South Africa must take advantage of increasingly more affordable renewable-energy technology, says Environment, Forestry and Fisheries Minister Barbara Creecy.
Delivering her department’s budget last week, she said the department needed to invest in essential research and development to create new business and skills.
The department has been allocated R7.5 billion in 2019/2020 and it will grow to R8.3 billion in 2021/22.
Ms Creecy said more than two million South Africans depended on natural resources, and most of them were their families’ breadwinners.
“Almost 900 000 South Africans work in agriculture, 600 000 depend on fisheries and activities linked to our oceans and almost 400 000 rely on various aspects of the bio-diversity economy,” she said.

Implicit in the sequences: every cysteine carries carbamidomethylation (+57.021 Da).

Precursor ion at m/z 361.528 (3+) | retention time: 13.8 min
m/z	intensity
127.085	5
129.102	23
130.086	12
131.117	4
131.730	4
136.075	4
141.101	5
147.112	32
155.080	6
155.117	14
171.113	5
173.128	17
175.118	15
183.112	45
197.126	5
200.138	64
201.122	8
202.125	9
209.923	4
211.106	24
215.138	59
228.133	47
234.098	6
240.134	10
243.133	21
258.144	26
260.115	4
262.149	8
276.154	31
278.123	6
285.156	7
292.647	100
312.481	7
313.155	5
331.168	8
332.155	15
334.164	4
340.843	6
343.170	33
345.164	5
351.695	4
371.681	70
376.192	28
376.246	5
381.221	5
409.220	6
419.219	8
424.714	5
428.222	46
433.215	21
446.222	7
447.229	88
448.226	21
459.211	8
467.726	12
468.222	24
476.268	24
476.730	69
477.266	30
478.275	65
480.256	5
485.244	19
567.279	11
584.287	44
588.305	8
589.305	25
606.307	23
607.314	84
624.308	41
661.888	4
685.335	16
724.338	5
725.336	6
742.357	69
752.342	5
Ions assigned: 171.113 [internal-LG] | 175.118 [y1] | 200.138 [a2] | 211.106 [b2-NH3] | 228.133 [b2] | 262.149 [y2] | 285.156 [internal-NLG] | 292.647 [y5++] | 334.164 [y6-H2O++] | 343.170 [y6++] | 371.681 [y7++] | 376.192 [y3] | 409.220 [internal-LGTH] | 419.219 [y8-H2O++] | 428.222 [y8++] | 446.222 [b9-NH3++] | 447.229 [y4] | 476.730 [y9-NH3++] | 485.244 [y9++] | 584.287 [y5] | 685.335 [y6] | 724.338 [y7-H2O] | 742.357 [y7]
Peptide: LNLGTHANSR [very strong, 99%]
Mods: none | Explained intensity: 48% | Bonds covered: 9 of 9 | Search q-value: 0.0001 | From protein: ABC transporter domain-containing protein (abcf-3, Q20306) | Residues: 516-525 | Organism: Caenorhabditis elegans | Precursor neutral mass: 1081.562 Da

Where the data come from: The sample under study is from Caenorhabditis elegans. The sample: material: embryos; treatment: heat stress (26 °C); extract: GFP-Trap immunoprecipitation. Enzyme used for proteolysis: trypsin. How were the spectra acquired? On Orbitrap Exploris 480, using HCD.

Ms Creecy also noted that it was the poor who were often hit hardest by the effects of climate change.
“‘Droughts, floods and extreme temperatures affect the vulnerable the most and they find it hardest to adapt,” she said, adding that South Africa was among the world’s top-30 driest countries.
The department, she said, would submit its first voluntary report on the progress the country had made on the Sustainable Development Goals set by the UN General Assembly in 2015.
Ms Creecy said climate change needed a response from all sectors of society. The second draft of the Climate Change Bill is being discussed and debated at the National Economic Development and Labour Council (NEDLAC).
At an earlier press briefing, Ms Creecy spoke about recent whale entanglements in False Bay that saw her department temporarily suspend exploratory fishing for
octopus. Permit operators were already retrieving fishing gear, she said.